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Energy of a pendulum (variable length, Lyapunov)

  1. Mar 1, 2014 #1
    Hello, question about the energy of a variable length pendulum.

    Suppose you have a pendulum in the standard sense where θ is the angle, and we let the length r be a function of time r = r(t). What is the energy of the pendulum?

    So far, I have determined that kinetic energy is = (1/2)m(r*dθ/dt)^2 + (1/2)m*(dr/dt)^2
    and the potential energy is = mgr(1-cosθ).

    In my homework problem i need to come up with a suitable Lyapunov function to study the stability of the pendulum and the typical approach approach is to set the lyapunoc function V = E (energy).

    But the problem is that this is a time varying lyapunov function, i.e. V = V(θ,t). And i have to satisfy a positive definite constraint on V that is V(0,t) = 0 for all t. the problem is that dr/dt term.

    Is there another lyapunov function i can choose here? or am i misrepresenting the energy?
    Thank you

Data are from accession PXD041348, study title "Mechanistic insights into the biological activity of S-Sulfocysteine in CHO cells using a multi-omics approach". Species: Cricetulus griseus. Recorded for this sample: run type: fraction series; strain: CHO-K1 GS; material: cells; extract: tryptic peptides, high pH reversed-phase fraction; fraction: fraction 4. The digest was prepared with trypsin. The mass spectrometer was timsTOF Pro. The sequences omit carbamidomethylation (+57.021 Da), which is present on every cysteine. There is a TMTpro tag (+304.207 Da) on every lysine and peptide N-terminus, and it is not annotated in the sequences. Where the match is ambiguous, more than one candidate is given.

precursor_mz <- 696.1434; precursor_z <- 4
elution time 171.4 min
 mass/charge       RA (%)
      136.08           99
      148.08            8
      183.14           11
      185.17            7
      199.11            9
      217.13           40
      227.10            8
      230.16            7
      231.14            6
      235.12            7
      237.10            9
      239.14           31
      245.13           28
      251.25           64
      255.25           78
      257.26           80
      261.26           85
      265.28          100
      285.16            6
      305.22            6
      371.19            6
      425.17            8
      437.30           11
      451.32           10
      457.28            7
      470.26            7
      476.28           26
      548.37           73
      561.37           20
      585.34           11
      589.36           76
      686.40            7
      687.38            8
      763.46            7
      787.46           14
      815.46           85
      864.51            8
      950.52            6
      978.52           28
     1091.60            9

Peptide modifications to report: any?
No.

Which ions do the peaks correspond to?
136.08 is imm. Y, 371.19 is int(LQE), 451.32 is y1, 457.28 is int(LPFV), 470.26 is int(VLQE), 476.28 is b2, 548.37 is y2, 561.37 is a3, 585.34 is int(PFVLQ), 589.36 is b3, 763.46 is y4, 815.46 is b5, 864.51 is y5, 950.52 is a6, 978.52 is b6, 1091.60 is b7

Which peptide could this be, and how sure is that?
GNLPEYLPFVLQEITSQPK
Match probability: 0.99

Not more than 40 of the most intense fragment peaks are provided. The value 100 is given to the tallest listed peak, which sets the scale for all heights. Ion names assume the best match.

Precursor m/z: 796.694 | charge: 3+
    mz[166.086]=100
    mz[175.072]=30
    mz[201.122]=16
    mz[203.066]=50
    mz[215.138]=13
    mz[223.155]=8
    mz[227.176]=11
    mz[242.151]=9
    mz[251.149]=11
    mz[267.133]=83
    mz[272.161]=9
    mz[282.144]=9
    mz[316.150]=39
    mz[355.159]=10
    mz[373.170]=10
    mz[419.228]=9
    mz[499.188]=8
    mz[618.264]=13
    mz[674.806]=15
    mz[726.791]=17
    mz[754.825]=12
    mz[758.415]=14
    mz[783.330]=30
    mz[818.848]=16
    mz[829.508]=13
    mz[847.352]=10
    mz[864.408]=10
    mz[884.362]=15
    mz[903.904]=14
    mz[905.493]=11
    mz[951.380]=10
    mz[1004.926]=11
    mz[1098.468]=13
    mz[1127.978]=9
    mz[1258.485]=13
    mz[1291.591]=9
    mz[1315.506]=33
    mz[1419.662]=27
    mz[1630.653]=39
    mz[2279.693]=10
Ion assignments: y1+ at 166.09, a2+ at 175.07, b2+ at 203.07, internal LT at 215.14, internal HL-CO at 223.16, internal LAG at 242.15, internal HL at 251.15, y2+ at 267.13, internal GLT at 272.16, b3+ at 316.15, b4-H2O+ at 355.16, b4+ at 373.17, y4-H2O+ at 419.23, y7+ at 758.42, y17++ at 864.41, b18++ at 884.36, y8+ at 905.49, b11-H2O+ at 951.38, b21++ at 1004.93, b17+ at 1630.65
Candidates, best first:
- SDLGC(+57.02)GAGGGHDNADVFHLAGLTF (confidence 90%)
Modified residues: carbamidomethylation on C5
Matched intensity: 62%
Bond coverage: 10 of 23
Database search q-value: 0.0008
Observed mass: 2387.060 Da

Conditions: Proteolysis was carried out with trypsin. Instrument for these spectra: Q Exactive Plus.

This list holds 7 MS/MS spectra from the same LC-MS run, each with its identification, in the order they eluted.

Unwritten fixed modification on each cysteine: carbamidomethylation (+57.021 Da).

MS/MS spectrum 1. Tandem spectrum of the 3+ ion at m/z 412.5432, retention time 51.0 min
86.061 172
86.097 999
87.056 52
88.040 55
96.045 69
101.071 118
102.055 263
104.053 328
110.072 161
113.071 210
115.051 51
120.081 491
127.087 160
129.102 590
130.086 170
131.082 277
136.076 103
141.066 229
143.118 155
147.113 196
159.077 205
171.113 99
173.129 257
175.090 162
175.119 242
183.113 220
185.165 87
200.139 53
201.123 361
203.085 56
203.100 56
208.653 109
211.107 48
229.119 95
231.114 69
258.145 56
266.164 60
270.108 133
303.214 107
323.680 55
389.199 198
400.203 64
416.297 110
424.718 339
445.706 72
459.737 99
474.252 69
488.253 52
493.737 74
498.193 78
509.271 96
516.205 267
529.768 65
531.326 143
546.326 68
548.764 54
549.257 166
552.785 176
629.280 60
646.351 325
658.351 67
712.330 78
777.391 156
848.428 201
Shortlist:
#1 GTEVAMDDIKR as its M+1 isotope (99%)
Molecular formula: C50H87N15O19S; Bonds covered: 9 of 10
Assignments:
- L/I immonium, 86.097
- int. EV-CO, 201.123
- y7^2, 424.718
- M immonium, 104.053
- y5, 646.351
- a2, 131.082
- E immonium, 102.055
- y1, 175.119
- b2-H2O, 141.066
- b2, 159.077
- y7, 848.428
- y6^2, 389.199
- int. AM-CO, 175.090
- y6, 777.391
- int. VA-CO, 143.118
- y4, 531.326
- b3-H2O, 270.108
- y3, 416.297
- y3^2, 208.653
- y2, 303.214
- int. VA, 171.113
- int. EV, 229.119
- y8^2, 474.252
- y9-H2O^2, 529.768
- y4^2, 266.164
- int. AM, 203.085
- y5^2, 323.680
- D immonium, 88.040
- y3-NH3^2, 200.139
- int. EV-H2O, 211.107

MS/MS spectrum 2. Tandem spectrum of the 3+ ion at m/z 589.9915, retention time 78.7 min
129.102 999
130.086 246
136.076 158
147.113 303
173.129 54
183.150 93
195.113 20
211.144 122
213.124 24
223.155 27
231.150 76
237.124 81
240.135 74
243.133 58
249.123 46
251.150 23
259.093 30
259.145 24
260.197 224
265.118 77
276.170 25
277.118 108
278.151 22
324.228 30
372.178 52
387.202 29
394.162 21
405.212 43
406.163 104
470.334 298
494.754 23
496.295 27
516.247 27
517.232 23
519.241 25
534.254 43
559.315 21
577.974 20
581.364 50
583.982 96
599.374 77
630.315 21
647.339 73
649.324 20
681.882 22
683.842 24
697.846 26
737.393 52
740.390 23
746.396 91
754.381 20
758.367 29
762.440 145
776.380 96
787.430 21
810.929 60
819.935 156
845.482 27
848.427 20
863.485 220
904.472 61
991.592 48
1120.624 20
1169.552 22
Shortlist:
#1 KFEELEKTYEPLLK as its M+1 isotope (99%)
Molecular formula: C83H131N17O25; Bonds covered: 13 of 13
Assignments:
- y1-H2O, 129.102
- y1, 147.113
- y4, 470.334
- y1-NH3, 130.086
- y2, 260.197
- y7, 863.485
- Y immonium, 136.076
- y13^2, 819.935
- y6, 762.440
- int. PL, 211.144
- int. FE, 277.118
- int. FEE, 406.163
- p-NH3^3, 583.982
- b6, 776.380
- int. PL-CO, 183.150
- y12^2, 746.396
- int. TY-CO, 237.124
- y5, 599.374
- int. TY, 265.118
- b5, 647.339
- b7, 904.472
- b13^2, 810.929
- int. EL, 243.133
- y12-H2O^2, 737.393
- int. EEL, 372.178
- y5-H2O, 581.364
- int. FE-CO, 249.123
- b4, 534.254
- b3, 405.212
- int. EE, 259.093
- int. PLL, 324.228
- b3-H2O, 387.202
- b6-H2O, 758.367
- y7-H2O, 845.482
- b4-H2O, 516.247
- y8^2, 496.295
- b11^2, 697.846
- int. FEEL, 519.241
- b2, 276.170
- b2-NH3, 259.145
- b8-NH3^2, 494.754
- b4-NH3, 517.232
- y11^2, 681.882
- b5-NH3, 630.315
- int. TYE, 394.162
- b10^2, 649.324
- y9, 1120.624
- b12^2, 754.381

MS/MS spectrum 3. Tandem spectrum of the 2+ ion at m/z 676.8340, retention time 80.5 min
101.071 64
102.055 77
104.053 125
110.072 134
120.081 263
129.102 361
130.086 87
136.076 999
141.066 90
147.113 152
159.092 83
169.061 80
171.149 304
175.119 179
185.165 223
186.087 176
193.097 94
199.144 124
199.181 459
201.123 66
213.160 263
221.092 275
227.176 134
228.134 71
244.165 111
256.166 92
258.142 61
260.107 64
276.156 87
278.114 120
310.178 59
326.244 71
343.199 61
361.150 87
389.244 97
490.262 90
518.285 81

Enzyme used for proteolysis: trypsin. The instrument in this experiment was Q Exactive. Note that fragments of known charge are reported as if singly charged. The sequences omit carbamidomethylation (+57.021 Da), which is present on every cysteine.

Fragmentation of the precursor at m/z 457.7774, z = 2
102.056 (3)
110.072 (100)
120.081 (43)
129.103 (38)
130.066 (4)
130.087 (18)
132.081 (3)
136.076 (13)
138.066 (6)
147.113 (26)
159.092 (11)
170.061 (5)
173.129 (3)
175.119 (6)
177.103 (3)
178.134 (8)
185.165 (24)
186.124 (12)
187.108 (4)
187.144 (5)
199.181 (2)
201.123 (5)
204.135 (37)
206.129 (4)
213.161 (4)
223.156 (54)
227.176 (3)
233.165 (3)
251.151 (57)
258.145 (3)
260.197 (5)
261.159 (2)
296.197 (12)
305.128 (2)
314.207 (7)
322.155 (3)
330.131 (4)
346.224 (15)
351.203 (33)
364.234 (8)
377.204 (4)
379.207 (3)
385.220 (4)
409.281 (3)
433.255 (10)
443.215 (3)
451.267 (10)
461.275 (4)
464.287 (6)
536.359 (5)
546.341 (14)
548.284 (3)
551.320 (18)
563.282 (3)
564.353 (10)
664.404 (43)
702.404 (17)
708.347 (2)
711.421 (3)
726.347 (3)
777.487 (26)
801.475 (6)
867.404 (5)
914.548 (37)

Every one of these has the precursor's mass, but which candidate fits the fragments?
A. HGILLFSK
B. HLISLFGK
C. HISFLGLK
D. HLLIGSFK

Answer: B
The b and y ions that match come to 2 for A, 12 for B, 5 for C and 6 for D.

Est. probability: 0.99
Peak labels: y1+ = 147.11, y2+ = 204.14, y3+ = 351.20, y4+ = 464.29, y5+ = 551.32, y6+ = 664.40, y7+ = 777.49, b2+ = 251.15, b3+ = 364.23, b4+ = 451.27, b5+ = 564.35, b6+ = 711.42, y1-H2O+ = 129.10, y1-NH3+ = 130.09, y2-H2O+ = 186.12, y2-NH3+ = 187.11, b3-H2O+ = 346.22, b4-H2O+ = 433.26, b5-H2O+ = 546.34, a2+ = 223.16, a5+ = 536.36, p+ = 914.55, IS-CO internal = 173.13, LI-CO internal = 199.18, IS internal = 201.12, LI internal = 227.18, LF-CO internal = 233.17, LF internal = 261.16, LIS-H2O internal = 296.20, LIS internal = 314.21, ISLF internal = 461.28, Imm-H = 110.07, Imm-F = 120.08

2. jcsd
  3. Mar 6, 2014 #2

    BvU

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    Hello robbed,

    I don't see an answer here, but I do have a question: what can be a possible equilibrium point if you don't know anything about r(t) ?
     
  4. Mar 6, 2014 #3
    So I already solved this question myself. Turns out that I did have the proper Lyapunov function.

    Also BvU, in this homework problem there were some bounds given for r(t), and its derivatives which I omitted because it was irrelevant to my question. To answer your question though, there aren't any equilibrium points unless r(t) is constant. homework problem was about stability anyways,
     
  5. Mar 6, 2014 #4

    BvU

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    Very good ! Thanks for the extra info.
     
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